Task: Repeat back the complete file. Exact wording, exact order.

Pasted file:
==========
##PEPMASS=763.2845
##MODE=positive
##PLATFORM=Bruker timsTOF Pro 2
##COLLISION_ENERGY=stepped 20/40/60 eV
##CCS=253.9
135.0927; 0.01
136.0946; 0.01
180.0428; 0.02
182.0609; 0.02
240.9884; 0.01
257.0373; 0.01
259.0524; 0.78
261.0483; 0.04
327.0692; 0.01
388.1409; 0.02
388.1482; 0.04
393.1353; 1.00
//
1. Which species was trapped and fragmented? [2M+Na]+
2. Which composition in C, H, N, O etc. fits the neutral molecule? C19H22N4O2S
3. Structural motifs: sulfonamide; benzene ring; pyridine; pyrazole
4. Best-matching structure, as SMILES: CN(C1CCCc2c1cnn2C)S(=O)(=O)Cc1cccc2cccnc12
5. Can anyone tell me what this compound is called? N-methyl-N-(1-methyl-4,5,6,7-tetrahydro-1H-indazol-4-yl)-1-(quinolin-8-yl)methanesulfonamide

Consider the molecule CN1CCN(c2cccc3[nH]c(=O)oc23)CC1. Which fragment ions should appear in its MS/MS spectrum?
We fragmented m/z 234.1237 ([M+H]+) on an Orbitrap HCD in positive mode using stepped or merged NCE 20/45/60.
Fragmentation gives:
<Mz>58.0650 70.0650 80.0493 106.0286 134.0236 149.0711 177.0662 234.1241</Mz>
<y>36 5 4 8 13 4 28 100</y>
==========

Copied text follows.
##PEPMASS=763.2845
##MODE=positive
##PLATFORM=Bruker timsTOF Pro 2
##COLLISION_ENERGY=stepped 20/40/60 eV
##CCS=253.9
135.0927; 0.01
136.0946; 0.01
180.0428; 0.02
182.0609; 0.02
240.9884; 0.01
257.0373; 0.01
259.0524; 0.78
261.0483; 0.04
327.0692; 0.01
388.1409; 0.02
388.1482; 0.04
393.1353; 1.00
//
1. Which species was trapped and fragmented? [2M+Na]+
2. Which composition in C, H, N, O etc. fits the neutral molecule? C19H22N4O2S
3. Structural motifs: sulfonamide; benzene ring; pyridine; pyrazole
4. Best-matching structure, as SMILES: CN(C1CCCc2c1cnn2C)S(=O)(=O)Cc1cccc2cccnc12
5. Can anyone tell me what this compound is called? N-methyl-N-(1-methyl-4,5,6,7-tetrahydro-1H-indazol-4-yl)-1-(quinolin-8-yl)methanesulfonamide

Consider the molecule CN1CCN(c2cccc3[nH]c(=O)oc23)CC1. Which fragment ions should appear in its MS/MS spectrum?
We fragmented m/z 234.1237 ([M+H]+) on an Orbitrap HCD in positive mode using stepped or merged NCE 20/45/60.
Fragmentation gives:
<Mz>58.0650 70.0650 80.0493 106.0286 134.0236 149.0711 177.0662 234.1241</Mz>
<y>36 5 4 8 13 4 28 100</y>